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Ceremony Lighting Wows World Audiences

I love Olympic opening ceremonies. Only a proud nation, anxious to shine before an audience of billions around the world, will throw so many resources at an entertainment spectacular on such a grand scale. Since the opening of the 2000 Summer Olympics in Sydney was staged as a vast theatrical production, each of the succeeding ceremonies has raised the bar for spectacle, inventiveness and investment of resources.

The Sydney show was initially conceived as stage production: a musical theater show on a grand scale, performed on a sports field for the 90,000 people sitting in the arena. However, as the production wasn't explicitly developed with television coverage in mind, it fell to the television director, who fortunately was a master of live-to-air entertainment events, to independently develop the coverage of this "stage" show for the billions in the broadcast audience.

In Athens in 2004, the world television audience was clearly uppermost in the minds of the ceremony producers, as much of the detail in the scenery and costumes was totally invisible to the audience in the arena. Indeed, many of the clever pieces of design and illusion worked only from a small number of designated camera angles. The arena itself was built to include a complex flying rig, a system of embedded stage lifts, and in a country renowned for its dubious plumbing, an astounding water supply system that allowed a lake to fill and drain before our very eyes.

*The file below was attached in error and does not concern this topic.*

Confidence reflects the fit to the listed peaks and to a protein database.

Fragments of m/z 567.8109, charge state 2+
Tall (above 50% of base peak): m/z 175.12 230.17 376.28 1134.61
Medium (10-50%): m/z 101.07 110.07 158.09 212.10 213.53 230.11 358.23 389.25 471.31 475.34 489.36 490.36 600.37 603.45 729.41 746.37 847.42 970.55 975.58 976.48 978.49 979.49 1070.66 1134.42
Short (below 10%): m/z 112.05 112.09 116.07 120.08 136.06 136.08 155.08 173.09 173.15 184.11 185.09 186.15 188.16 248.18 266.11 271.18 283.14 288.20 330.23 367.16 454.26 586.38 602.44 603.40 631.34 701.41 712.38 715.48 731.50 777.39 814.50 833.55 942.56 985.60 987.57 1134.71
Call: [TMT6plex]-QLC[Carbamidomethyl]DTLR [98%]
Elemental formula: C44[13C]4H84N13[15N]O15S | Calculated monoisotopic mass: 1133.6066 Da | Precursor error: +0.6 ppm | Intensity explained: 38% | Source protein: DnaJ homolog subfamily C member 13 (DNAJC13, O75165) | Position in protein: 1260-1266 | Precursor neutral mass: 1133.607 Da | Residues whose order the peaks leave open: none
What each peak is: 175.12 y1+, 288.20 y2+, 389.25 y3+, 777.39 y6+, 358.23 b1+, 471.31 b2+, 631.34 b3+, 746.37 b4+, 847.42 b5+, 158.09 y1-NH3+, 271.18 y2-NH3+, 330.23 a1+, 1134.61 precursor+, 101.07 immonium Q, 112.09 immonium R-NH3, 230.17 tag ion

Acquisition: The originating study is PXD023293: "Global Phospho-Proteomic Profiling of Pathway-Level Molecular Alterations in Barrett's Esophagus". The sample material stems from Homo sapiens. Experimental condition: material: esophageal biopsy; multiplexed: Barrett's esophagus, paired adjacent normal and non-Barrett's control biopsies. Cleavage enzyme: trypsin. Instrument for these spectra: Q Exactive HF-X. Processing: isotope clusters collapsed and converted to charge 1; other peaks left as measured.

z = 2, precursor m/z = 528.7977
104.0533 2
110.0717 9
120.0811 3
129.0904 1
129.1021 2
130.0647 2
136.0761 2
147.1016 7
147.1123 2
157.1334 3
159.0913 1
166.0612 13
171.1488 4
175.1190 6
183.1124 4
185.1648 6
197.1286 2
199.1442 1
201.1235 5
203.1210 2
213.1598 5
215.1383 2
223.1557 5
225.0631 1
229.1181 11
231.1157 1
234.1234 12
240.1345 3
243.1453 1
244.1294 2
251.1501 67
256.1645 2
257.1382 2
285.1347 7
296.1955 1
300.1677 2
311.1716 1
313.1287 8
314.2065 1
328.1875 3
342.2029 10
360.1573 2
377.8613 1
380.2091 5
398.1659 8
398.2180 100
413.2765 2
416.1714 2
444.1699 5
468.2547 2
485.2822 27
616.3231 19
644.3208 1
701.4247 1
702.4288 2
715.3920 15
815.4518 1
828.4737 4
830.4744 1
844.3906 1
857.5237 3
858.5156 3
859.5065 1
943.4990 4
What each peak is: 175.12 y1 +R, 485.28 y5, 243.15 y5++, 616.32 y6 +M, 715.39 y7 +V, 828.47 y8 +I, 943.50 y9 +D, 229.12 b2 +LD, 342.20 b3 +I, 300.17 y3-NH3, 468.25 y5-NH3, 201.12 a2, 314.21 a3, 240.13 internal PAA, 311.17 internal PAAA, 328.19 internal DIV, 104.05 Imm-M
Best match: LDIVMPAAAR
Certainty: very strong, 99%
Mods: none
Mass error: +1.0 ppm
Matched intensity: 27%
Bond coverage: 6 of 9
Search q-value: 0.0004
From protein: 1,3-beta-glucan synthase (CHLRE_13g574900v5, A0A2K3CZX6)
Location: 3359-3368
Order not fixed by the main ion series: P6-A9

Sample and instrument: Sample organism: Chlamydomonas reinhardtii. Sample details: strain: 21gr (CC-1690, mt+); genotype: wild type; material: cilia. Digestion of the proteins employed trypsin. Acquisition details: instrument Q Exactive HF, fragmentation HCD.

The Olympics relied on thousands of light imported into China. What we saw in Beijing on 08/08/08 was a spectacle designed at every level for the broadcast camera, yet one that also worked very effectively for the stadium audience. We witnessed the twenty-first century rebirth of the kaleidoscopic massed choreography made popular in 1930s movies by the legendary choreographer and director Busby Berkeley. Whilst Berkeley was limited by budgets in the number of performers and the extensive rehearsal times required to set and perfect his epic creations, there were clearly no such limits on the production of the Beijing ceremonies. The levels of coordination attained in every segment of the ceremonies were nothing short of jaw-dropping.

Like everyone else in the world, I was thoroughly impressed by the precise coordination of those 2008 drummers in the very first sequence, and like everyone else in the production business, I was busy speculating on what type of wireless system was being used to control the LED panels in the drums and the LEDs in the drumsticks.

On learning that the wireless control system was simply 2008 incredibly well-rehearsed drummers, each independently operating the switches on their equipment, it began to dawn me just how much of a commitment the Peoples Liberation Army had made to astounding the world with these ceremonies. The lunch budget alone for the daily rehearsals over the months that the ceremonies were put together and refined would have easily surpassed the entire production budget for the Sydney ceremony in 2000 and was probably greater than the lighting budget for Beijing.